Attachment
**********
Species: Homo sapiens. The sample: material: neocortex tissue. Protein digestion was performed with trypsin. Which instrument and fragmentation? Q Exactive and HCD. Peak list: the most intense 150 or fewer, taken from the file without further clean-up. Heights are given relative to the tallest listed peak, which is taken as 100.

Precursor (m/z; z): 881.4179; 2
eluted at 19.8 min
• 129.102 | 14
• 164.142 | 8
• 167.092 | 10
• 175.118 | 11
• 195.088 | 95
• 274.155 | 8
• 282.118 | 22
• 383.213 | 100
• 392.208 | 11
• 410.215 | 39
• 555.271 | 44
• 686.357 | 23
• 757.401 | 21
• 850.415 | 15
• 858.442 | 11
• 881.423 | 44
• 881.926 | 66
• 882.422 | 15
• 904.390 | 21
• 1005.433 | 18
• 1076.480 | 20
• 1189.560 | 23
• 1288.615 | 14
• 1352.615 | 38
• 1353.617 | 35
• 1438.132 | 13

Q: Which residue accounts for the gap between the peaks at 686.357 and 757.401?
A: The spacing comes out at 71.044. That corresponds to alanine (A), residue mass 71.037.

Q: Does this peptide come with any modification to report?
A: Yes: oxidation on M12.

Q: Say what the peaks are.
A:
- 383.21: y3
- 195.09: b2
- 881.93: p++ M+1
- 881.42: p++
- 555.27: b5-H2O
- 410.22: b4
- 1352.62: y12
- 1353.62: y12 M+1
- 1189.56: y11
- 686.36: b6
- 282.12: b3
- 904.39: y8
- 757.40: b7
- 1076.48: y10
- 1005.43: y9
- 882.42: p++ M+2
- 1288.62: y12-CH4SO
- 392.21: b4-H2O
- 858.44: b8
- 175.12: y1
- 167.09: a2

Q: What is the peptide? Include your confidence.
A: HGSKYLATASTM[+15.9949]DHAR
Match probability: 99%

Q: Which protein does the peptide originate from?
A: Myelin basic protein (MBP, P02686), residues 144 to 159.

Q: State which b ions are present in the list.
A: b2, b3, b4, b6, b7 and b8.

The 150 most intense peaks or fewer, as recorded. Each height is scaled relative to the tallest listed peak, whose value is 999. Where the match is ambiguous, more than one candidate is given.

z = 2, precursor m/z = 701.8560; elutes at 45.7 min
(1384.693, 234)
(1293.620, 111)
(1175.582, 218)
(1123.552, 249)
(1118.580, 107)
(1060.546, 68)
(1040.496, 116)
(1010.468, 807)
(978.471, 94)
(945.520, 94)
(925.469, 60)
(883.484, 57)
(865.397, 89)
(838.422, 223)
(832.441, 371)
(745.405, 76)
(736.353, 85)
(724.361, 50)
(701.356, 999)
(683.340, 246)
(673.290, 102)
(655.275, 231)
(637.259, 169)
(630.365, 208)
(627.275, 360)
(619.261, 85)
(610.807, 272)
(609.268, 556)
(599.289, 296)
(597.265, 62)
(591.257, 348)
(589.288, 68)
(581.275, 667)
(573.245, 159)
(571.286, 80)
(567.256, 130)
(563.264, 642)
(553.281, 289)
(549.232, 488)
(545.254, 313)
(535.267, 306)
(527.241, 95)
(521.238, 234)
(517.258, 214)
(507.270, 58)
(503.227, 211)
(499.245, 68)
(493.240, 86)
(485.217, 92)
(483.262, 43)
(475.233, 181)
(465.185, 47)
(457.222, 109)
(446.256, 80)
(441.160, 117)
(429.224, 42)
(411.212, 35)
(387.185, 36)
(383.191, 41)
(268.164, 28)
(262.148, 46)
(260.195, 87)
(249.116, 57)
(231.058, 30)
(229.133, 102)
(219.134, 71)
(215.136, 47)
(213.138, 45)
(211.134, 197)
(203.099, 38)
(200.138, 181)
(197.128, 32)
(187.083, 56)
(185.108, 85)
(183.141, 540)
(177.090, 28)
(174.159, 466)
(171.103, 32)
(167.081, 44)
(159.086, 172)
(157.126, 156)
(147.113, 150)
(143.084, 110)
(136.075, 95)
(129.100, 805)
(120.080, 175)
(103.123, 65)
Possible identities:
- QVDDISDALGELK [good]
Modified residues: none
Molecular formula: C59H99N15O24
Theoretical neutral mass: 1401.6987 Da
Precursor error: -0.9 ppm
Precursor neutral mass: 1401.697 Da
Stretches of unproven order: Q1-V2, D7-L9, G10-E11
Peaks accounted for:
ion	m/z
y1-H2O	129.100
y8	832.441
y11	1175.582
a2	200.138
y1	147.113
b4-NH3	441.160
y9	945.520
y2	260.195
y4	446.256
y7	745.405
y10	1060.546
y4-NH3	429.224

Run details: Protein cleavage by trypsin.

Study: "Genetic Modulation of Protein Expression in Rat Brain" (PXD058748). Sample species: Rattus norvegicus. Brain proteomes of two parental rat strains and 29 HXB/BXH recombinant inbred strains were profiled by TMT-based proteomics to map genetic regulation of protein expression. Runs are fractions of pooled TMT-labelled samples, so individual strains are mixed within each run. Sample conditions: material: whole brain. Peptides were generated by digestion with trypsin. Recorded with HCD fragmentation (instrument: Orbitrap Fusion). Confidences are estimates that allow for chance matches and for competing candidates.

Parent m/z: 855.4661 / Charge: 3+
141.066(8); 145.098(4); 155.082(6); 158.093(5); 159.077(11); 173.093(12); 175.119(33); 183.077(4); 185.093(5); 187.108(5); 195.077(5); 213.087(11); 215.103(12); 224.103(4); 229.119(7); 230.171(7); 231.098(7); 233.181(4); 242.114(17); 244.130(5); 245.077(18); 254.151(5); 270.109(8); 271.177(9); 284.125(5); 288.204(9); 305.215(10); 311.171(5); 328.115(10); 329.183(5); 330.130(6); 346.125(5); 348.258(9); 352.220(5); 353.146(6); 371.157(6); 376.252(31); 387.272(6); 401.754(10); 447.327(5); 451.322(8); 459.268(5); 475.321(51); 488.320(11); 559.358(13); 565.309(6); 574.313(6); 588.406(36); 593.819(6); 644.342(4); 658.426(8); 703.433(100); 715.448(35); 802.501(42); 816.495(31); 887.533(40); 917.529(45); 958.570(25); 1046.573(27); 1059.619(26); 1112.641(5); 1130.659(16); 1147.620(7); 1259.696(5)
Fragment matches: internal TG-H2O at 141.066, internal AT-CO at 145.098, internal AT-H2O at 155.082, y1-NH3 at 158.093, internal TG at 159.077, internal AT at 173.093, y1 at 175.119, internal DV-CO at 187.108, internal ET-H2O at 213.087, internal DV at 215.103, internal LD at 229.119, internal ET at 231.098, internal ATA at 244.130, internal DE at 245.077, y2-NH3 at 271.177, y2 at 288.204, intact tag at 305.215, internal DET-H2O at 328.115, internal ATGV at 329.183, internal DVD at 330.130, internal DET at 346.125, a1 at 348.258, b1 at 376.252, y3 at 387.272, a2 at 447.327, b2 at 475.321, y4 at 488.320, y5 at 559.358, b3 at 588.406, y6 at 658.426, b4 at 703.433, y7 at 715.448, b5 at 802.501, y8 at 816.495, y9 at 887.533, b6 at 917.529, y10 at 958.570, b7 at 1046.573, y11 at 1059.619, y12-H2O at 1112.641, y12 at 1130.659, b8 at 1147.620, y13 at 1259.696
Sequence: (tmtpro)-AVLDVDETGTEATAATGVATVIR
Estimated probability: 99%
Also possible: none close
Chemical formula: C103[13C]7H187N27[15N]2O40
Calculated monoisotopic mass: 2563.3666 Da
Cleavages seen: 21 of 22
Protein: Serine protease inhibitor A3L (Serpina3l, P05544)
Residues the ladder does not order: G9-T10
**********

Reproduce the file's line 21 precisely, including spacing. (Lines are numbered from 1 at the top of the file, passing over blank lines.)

• 882.422 | 15